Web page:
Athletes, like human beings, tend to take on the labels that society or their peers give them. Being picked 199th in an NFL draft would mean to almost everyone that you’re good enough to be on a roster but not good enough to be a football great.
In that sense, your worth and potential are seen as predetermined, something the individual will usually, and tragically, start to believe themselves. At best, under this belief, you’ll achieve moderately more than what people anticipated. For Brady to have become not only the best player of that 2000 draft cohort but of the last two decades is nothing short of brilliance. It demonstrates both hard work and an extraordinary self-belief to work hard without reference to any label thrown at you.
Longevity (Usually) Kills Success
Brady’s age (now 37) is another factor underscoring his greatness. Exposure to injury over so many years depletes both a player’s physical capabilities and, most importantly, his mental and emotional drive. Intense pressure, which only increases with public recognition and attention, can easily sap the confidence of even the greatest player.
Tiger Woods, unlike Brady, has been a shadow of his former self for some years. Since his return to golf after a series of sex scandals, Tiger’s seen less Majors or other success than a 100-year-old man sees sex. The pitfalls are always there and Brady, to his great credit, has almost universally avoided them.
Overall, Tom Brady has weathered the storms of high-profile life consistently, even after he joined the non-football celebrity world. A rather turbulent relationship with Michelle Monaghan, his first taste of fatherhood and the scrutiny of the paparazzi over his personal life, not usually as common with NFL players as other celebrities, did nothing to dim his overall career ascendancy. Neither has his subsequent marriage to the world’s most well-known supermodel, Gisele Bündchen, and two more children by her.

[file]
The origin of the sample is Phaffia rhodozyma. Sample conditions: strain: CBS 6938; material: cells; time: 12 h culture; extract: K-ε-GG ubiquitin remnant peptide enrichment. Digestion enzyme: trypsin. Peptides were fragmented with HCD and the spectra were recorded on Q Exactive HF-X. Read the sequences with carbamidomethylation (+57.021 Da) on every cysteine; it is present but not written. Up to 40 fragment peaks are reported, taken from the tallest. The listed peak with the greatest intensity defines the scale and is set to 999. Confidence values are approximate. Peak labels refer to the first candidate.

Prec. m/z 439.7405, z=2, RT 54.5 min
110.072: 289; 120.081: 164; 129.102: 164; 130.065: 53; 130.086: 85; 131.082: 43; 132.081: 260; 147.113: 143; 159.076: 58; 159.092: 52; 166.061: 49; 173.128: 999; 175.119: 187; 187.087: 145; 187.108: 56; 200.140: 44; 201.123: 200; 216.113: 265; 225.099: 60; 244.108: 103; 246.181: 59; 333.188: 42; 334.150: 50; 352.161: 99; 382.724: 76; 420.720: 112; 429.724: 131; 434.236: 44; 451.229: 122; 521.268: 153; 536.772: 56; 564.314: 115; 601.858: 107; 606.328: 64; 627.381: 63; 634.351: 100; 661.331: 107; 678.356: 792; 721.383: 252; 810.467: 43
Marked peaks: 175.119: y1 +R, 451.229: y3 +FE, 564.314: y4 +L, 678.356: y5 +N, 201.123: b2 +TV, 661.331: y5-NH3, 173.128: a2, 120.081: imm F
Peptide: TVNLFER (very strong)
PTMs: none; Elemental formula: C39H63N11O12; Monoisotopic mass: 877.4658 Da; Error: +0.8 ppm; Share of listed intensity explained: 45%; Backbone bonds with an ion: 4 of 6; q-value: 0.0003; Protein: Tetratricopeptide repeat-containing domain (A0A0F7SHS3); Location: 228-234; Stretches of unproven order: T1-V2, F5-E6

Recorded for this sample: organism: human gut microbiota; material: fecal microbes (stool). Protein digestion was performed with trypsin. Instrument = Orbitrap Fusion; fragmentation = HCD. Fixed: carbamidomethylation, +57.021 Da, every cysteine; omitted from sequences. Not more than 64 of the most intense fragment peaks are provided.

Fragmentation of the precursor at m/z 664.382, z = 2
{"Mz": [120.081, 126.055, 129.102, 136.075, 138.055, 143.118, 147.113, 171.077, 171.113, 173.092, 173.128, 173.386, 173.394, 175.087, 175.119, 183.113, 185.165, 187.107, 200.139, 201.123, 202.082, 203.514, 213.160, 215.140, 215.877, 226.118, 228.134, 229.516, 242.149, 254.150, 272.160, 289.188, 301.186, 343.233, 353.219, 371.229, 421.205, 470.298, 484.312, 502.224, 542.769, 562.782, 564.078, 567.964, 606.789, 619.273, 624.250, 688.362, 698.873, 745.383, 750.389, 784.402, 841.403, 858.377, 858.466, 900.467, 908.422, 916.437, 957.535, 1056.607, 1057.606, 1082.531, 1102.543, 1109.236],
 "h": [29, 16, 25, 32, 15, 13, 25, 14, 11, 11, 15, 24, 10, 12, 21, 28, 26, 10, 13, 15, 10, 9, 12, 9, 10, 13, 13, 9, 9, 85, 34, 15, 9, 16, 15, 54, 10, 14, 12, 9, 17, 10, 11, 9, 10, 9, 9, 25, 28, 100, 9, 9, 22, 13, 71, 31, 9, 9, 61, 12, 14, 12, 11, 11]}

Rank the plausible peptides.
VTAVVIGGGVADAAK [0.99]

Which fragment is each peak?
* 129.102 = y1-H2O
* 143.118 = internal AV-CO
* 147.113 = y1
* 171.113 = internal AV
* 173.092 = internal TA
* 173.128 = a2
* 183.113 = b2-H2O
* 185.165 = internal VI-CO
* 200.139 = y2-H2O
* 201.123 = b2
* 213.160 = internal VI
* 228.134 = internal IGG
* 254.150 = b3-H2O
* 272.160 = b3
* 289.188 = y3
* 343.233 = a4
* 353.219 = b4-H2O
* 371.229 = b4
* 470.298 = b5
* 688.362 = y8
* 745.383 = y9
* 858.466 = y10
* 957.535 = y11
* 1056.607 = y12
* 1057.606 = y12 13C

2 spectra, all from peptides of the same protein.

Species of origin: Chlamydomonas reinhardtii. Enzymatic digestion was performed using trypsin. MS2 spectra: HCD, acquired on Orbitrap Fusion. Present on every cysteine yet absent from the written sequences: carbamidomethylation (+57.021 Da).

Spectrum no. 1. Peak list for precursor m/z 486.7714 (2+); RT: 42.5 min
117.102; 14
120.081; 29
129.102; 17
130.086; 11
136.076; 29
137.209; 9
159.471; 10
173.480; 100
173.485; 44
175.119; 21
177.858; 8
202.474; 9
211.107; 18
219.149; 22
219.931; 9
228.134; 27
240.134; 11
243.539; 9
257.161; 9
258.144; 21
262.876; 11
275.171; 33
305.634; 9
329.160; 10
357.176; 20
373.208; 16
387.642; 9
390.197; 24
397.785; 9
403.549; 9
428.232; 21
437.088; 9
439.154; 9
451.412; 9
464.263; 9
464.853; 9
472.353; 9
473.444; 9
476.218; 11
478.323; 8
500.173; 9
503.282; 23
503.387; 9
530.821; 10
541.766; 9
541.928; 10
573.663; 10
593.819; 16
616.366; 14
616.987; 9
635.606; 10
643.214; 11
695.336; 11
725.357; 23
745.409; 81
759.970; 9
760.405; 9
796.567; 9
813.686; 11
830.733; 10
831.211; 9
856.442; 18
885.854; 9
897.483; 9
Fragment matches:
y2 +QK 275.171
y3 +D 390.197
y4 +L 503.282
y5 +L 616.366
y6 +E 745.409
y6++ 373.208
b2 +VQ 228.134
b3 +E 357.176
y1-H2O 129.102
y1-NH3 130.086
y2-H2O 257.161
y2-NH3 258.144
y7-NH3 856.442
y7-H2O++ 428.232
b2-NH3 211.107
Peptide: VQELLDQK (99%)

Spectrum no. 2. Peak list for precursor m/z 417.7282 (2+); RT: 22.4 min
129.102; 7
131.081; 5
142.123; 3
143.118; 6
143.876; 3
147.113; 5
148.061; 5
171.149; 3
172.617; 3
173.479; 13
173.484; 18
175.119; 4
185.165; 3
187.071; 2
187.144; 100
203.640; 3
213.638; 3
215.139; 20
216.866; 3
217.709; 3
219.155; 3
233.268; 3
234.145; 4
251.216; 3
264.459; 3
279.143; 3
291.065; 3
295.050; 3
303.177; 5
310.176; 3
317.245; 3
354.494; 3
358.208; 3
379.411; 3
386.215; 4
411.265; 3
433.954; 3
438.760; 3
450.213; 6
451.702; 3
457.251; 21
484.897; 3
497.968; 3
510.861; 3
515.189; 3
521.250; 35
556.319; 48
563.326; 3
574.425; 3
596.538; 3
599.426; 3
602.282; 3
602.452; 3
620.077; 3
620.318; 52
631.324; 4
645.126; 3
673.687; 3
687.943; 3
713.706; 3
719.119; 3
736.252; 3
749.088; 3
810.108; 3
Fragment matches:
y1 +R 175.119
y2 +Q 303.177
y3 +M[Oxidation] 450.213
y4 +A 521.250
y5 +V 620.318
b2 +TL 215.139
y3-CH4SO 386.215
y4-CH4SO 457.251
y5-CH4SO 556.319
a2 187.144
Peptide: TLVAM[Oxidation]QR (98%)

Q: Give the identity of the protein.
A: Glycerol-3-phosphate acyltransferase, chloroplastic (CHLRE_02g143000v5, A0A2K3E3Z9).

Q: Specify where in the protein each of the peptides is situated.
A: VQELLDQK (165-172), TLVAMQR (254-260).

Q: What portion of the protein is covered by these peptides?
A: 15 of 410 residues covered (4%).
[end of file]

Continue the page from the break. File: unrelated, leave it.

Pressured by the rise of flashier, younger stars with much, much more to prove, Brady continues to reach for and seize success. In this sense, the mental battles Brady had in his less lauded days of college and draft picks have taken a new form.
Fighting complacency and resisting resting on your laurels isn’t as “sexy” a battle as doubting yourself in your early days, or being looked over at the start of your career, but it is just as compelling and arguably more important. If anything, Brady works harder now, with a couple hundred million under his belt and a supermodel wife, than he did when he had nothing special to his name.
Am I asserting that Tom Brady has always delivered? No, of course not. Like all of us, his career is littered with mistakes, albeit mistakes on a much more watched and scrutinized public stage. Brady certainly has innumerable haters, detractors, and just plain character-bashers. He is routinely underestimated and vilified. Results, however, of which Brady has seven from the Super Bowl alone, speak for themselves.
Resist the labels, implied and otherwise. When you act and go after goals, be like Tom Brady. You never know how high it may take you.